I watched a news story last night about Bishop Carlton Pearson, the Tulsa Pentacostal minister who burned bridges after declaring that homosexuals are not going to hell, as a matter of fact, no one goes to hell. His argument, in a nutshell, is that if God is truly an entiy who loves humankind unconditionally, then such an entity would not subject the very human and fallable objects of this agape affection to eternal damnation. His minsitry changed course from the age-old fire and brimstone, repent-or-else, salvation through Jesus or nothing messages to one of inclusion. He realized that God is everyone’s god, and such a great being would not, could not stipulate such parochial and limiting conditions for acceptance into the kingdom of heaven.

For this groundbreaking declaration, the bishop has lost friends, mentors, his congregation, and his credibility, and has been labeled a heretic among his former contemporaries, and the God-fearing faithful.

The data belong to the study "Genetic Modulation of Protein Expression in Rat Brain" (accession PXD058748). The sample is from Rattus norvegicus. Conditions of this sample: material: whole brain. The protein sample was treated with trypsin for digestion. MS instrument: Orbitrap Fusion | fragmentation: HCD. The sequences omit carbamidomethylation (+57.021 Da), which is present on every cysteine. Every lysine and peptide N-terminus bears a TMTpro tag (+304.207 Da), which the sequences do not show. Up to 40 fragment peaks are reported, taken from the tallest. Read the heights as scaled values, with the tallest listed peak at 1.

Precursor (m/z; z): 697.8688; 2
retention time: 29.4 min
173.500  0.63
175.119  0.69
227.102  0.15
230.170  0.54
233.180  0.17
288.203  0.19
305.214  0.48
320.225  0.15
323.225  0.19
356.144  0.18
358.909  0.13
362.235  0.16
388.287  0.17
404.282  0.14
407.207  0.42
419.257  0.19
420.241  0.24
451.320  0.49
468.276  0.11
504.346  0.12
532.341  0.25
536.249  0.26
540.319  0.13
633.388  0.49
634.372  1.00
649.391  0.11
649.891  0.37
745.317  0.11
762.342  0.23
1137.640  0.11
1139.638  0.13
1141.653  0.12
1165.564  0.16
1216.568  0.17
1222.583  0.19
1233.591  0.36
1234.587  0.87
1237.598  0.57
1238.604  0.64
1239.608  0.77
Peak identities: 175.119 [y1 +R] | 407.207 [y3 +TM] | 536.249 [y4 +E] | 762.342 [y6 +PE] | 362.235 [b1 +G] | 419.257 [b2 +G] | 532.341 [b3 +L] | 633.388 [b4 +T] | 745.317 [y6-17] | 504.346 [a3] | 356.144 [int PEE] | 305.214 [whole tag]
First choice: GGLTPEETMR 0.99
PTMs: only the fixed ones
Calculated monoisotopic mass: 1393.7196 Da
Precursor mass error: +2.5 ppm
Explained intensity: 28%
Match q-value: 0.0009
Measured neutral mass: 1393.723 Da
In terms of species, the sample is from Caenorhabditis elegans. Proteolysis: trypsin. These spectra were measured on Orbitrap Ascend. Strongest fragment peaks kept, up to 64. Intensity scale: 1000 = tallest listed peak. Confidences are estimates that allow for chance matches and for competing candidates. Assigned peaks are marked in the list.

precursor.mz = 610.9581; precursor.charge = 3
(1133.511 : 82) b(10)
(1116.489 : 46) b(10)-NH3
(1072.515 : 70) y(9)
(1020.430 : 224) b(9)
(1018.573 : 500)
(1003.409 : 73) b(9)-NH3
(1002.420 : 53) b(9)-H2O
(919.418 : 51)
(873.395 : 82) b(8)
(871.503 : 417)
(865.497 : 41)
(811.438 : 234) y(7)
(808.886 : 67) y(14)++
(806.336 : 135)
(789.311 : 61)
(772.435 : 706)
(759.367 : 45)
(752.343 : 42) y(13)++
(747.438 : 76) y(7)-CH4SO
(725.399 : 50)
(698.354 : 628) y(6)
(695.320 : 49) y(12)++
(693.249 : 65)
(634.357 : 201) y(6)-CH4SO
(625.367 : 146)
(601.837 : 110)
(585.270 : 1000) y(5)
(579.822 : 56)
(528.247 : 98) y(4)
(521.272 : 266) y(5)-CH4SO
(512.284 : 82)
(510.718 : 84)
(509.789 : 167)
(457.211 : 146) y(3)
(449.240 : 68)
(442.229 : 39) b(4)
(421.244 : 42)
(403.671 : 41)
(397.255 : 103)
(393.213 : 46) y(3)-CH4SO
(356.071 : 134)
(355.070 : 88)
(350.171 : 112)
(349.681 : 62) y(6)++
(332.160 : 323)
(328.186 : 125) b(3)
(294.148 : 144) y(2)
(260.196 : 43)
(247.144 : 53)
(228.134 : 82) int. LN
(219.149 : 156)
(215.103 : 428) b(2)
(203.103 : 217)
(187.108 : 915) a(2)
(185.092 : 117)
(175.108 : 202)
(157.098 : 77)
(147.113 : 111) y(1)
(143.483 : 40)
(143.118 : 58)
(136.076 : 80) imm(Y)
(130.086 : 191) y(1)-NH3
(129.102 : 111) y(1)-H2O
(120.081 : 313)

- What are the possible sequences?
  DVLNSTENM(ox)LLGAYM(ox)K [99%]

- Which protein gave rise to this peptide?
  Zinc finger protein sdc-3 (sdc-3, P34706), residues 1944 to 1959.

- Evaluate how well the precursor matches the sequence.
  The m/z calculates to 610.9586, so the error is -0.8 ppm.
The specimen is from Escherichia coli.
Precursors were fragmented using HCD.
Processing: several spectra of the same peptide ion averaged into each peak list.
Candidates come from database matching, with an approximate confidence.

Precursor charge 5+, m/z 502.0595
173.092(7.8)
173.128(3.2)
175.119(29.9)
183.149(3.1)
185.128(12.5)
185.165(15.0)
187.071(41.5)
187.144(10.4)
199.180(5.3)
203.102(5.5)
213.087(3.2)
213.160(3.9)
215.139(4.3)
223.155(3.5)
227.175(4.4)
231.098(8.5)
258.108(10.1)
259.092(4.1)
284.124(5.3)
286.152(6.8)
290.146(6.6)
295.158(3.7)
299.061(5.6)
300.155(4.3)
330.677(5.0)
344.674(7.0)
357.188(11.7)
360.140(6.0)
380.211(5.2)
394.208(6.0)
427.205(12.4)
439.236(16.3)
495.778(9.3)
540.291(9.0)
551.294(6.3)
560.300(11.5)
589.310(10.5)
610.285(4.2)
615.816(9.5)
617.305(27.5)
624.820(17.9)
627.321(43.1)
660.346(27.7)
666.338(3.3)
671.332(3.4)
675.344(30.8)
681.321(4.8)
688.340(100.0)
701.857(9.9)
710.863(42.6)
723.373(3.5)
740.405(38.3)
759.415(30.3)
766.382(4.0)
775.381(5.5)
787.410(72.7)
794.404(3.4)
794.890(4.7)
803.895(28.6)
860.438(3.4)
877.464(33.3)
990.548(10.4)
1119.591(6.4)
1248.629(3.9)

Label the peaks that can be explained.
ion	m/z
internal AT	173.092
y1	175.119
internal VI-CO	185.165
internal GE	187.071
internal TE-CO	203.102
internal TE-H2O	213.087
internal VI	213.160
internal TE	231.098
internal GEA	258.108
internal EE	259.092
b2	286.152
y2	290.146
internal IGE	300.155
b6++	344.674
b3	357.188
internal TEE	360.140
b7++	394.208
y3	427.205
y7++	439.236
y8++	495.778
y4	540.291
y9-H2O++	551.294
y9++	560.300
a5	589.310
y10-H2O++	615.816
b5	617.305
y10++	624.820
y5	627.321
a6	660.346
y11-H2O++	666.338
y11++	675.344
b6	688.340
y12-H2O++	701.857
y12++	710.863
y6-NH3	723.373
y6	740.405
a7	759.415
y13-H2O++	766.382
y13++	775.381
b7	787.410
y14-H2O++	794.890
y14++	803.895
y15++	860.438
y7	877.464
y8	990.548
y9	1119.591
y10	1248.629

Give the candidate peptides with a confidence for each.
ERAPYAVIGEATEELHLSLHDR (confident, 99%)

He understood, one day, that to be God-fearing was to be in a dysfunctional relationship with God. If one is seeking closeness to Christ, then the fear, the limitations, the conditions and stipulations must be disposed of. This man has experienced a rare event–rare in it’s occurance among fundamentalists: He had an epiphany. This sets him apart, as it should from his evangelical brethren and colleagues, because he truly and deeply sought, as pilgrims do, the closeness to his creator. His seeking spirit opened his eyes, opened his life, and he understands that if God loves us, then he loves us. Period. He doesn’t love us if, or doesn’t love us when, or but or because. He loves us absolutely. There is no cruelty in this love, no bargaining, no culling of earthlings based on faith or standing or degree of sacrifice, or who wears the biggest hat with the most flowers to church this Sunday.

So, I say to Bishop Pearson, bravo, good work, don’t back down. Jesus’ message and example of inclusion wasn’t popular either. You’re in good company. You’re being punished for refusing to follow a fear-based and hateful teaching. Wasn’t it Jesus who said something about a prophet not being accepted in his own land? Followers are not courageous and will never discover anything, about themselves, about the world, about God.

The seekers are the lonely and reviled lot, who in their hunger for truth will eventually know God.